But the novel’s most audacious move comes when Moore implicates the superhero industry in contemporary politics. At one point Worsley Porlock, a comic book editor, watches news coverage of the January 6 coup attempt. Reflecting that he and “a lot of other comics guys” had seen the appeal of Donald Trump in 2016, he expounds:
Possibly it had to do with the exaggerated cartoon aura that the guy had … That year, six of the dozen biggest-grossing movies had been superhero films, and he supposed that there had been a feeling as if people wanted this to be a simpler world, that they could understand. They wanted big dramatic threats and enemies, no matter that they strained all credibility, and also wanted some improbable and memorable character to offer them solutions that were simple, and as unbelievable as the imagined menaces they pledged to combat. Just how the electorate had come to be in such a malleable state, Worsley had no idea.
This is an unforgiving critique of the US culture industry’s fixation on the superhero, and the childish fantasies underpinning so much of reactionary politics. Yet the novel has all the propulsive energy and daring cheek of the best superhero fare; as grim and confrontational as “Thunderman” gets, it never stops being fun to read.
All of which said, it’s hard to shake a sense of unease about the piece. Part of this is its sheer weight and the bevy of inside jokes begging to be excavated and sniggered over on geek blogs. Part of it is the temptation of crassly autobiographical readings. Moore has made no secret of his disillusionment with superheroes in recent years, and when one character decides to bid “goodbye to the entire comics field” with a work designed to “investigate the whole notion of Thunderman from a variety of angles, until all that it was possible to know or say about the character and his effect on culture had been captured,” it starts to feel a bit too neat. That this character meets an ambiguously sticky end adds some welcome nuance, but it also feels like a barbed comment on Moore’s own project. There’s a sense that, when dealing with the superhero comics industry, one simply cannot win. But most of all, it seems slightly unfair to the other pieces in the book to package them alongside such a gargantuan tantrum as this. One may reasonably ask why this review has spent so long on this part of the book given these issues, but in the spirit of the original piece, I shall regress to childish self-justification: he started it!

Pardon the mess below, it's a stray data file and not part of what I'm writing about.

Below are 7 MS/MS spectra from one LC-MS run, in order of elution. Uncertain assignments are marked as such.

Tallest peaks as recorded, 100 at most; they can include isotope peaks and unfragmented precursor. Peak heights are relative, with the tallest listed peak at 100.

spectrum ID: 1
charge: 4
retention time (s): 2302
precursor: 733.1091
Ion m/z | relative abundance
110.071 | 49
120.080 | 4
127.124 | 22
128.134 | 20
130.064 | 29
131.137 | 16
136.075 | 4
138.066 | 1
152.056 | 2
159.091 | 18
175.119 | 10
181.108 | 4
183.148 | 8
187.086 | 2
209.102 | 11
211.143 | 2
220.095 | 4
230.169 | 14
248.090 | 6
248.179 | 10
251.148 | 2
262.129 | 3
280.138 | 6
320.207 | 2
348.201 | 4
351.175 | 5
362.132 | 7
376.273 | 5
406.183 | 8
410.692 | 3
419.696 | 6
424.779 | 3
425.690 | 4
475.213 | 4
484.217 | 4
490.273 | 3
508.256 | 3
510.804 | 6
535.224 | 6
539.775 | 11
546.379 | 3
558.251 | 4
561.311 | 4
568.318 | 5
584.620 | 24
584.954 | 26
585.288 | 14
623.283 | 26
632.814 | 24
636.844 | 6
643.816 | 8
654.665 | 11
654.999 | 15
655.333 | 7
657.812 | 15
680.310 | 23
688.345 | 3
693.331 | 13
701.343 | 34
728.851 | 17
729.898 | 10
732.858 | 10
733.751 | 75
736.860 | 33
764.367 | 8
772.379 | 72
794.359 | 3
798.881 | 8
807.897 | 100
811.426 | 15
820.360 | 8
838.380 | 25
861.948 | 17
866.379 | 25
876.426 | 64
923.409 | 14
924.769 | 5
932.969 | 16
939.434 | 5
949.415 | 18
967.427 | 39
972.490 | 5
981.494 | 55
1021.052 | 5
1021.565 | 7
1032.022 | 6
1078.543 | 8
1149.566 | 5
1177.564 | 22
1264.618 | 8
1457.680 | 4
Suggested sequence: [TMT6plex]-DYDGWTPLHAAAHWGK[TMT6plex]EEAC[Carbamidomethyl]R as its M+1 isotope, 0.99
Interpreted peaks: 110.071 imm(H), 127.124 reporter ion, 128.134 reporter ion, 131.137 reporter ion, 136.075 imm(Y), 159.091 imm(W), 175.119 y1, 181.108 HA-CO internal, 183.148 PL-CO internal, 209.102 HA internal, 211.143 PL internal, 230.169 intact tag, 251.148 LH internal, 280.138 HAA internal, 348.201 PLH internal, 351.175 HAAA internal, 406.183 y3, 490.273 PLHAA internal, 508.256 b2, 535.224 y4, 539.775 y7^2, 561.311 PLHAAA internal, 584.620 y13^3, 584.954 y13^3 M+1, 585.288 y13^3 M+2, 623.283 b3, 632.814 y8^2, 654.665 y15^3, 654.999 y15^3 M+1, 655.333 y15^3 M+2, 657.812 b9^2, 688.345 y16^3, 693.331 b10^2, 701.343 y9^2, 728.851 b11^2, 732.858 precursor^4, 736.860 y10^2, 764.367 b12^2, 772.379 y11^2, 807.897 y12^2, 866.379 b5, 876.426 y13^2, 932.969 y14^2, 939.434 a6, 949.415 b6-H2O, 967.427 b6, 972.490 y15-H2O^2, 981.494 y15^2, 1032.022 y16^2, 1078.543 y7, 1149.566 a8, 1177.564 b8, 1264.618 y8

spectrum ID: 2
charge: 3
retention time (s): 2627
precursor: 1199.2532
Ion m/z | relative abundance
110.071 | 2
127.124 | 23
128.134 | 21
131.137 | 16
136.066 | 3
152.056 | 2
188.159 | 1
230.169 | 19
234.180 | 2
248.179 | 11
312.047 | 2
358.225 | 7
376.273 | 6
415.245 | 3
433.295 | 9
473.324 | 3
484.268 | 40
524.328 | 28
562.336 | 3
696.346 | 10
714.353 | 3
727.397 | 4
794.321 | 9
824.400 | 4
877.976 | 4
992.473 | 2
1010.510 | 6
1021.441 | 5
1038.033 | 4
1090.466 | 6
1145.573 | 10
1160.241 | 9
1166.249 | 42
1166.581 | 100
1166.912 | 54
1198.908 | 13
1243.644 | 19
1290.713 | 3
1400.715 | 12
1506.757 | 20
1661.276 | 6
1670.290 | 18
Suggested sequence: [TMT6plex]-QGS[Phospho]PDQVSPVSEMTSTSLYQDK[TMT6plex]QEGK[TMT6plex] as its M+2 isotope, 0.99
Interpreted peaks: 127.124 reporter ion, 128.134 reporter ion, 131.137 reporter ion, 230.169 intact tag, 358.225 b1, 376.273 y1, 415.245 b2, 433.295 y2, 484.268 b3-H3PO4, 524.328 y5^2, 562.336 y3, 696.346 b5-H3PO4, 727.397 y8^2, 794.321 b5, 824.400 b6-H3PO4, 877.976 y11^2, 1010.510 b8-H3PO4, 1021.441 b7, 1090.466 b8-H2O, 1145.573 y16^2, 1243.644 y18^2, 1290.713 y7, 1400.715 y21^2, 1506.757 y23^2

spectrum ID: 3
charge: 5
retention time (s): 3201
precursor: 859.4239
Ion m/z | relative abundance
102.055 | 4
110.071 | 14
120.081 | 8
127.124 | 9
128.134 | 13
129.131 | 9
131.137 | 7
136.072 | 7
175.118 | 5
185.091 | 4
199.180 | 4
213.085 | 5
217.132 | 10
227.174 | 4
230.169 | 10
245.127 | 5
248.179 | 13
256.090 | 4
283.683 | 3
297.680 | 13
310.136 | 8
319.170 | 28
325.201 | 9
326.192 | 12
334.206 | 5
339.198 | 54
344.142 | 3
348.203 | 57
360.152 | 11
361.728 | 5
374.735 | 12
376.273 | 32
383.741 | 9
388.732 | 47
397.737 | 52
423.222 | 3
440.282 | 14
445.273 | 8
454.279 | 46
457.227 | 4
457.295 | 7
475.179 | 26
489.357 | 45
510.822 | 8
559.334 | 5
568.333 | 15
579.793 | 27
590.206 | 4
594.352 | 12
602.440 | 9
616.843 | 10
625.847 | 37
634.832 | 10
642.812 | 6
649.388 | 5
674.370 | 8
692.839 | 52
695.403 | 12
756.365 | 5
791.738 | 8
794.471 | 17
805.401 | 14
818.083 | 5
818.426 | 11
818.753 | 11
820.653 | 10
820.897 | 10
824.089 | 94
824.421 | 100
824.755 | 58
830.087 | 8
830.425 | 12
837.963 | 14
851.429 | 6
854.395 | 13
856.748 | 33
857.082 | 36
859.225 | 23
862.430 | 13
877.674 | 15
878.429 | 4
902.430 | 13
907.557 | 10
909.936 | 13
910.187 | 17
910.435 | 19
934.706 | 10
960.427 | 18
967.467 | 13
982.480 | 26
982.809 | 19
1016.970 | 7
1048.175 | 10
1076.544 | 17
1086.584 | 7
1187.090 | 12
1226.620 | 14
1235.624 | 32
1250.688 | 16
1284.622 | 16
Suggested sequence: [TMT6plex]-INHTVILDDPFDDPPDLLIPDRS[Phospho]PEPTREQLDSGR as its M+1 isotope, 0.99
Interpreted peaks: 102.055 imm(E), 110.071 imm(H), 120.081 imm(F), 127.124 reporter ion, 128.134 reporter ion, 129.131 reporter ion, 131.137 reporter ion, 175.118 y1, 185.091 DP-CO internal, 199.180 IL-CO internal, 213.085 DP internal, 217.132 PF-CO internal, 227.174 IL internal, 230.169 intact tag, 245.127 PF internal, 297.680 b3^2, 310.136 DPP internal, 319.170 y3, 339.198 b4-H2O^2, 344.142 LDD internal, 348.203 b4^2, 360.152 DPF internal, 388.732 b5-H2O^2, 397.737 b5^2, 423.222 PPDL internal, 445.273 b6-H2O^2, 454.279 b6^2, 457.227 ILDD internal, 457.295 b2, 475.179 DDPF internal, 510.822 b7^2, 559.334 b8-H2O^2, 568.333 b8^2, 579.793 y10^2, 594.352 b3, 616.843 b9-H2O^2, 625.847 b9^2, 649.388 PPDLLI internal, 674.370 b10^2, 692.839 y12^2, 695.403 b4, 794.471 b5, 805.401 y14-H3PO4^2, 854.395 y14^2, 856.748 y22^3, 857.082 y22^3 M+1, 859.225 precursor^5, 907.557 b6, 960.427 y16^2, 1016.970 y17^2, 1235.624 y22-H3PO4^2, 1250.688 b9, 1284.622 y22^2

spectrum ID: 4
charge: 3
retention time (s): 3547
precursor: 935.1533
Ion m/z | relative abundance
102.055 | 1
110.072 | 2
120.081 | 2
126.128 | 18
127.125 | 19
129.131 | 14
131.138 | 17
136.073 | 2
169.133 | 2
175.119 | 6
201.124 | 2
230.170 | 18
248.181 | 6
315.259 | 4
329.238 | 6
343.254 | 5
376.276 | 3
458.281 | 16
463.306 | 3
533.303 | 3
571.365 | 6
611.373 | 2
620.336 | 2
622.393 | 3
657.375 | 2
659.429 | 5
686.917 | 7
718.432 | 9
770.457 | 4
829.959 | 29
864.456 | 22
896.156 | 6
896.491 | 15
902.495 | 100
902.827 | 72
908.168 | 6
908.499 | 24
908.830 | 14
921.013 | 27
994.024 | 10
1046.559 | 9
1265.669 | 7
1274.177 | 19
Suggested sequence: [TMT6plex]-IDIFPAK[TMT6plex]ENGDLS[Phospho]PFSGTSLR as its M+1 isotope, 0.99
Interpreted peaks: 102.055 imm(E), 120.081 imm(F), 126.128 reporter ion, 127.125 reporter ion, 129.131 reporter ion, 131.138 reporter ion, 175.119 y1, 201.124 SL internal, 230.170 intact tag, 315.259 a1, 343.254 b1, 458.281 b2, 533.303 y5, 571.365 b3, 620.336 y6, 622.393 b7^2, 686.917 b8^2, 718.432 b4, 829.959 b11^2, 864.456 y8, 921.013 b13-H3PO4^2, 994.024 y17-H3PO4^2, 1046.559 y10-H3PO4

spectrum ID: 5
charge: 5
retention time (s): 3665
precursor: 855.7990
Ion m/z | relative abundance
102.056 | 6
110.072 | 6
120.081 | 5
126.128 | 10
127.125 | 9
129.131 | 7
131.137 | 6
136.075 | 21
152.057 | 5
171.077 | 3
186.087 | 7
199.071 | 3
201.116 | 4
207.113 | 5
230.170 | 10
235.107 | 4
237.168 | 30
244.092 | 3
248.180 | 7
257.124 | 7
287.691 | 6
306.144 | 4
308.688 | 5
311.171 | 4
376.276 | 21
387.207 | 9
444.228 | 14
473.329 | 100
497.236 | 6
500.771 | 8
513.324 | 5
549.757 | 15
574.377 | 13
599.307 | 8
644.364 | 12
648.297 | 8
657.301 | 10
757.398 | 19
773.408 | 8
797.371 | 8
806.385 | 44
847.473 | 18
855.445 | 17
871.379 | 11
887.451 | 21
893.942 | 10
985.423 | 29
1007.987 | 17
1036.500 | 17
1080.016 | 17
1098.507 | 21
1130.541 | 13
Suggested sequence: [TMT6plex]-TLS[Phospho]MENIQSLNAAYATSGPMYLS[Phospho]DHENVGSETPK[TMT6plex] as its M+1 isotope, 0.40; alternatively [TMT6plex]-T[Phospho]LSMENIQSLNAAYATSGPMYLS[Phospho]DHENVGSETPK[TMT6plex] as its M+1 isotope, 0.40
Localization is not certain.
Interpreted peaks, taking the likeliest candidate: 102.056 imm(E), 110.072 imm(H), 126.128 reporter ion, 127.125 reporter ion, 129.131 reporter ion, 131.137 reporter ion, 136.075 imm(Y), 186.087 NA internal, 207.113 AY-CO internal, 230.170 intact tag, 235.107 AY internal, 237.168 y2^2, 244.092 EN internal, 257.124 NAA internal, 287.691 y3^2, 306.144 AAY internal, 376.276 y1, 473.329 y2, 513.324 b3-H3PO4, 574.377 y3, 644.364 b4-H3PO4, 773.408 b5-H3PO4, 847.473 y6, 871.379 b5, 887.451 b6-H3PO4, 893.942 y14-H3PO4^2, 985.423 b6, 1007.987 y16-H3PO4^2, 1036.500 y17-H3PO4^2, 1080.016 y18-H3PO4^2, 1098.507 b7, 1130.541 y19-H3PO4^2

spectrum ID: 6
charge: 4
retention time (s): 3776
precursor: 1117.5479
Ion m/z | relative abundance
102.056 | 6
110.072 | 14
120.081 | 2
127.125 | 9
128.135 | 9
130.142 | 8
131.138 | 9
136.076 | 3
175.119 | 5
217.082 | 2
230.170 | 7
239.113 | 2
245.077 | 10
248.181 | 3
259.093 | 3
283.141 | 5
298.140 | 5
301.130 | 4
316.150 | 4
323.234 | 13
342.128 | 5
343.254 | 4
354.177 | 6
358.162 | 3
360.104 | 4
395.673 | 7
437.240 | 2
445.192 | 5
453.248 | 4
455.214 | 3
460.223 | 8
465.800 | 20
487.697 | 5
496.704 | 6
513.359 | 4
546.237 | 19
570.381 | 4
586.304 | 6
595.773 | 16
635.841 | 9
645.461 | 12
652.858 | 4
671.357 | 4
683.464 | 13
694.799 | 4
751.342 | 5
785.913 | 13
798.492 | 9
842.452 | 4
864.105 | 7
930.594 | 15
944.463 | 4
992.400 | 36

In the spirit of moving on, which Moore so laboriously summons, what else does the book have to offer? Quite a lot, it turns out. Hieronymus Bosch is repeatedly invoked, and with good reason: Moore is seemingly never happier than when creating a baroque landscape of otherworldly horrors for his hapless protagonists to stumble through. In “Location, Location, Location,” a solicitor named Angie is the last woman on earth after a Biblical apocalypse, tasked with showing “Jez” Christ around his new house in Bedford. She makes “an effort to ignore the sky,” which is filled with six-winged lion-headed beasts, great red dragons, and women clothed in the sun. Against this backdrop of fiery absurdity, Jez himself cuts a down-to-earth figure, chatting about Killing Eve and The Handmaid’s Tale (the TV series — he hasn’t read the book); he is surprisingly understanding when Angie exclaims, “Jesus Christ!” It’s a fun comedic angle, contrasting the banality of a provincial house viewing with the Book of Revelation, but its most intriguing passages come when Moore stops to explore the nature of the apocalypse. As Jez explains:
Contractual language. That’s exactly what it is, deliberately intimidating and unfathomable. The man-headed locusts and bull-headed men, the slaughtered lamb with seven eyes and seven horns—these are all clauses and subclauses and disclaimers in a legal document. And yes, I know, we’ve got to bring all this archaic nonsense up to date and make it more accessible. Some of this terminology, the images and symbols that it’s drafted in, are pre-Sumerian. That’s not the way to run a modern business. I kept telling everybody, but …
It’s a funny, inventive story, reminiscent of Ted Chiang’s “Hell Is the Absence of God,” but with a distinctly British attitude and style. Its best gag is the reveal that the Garden of Eden is located on some allotments in Bedford.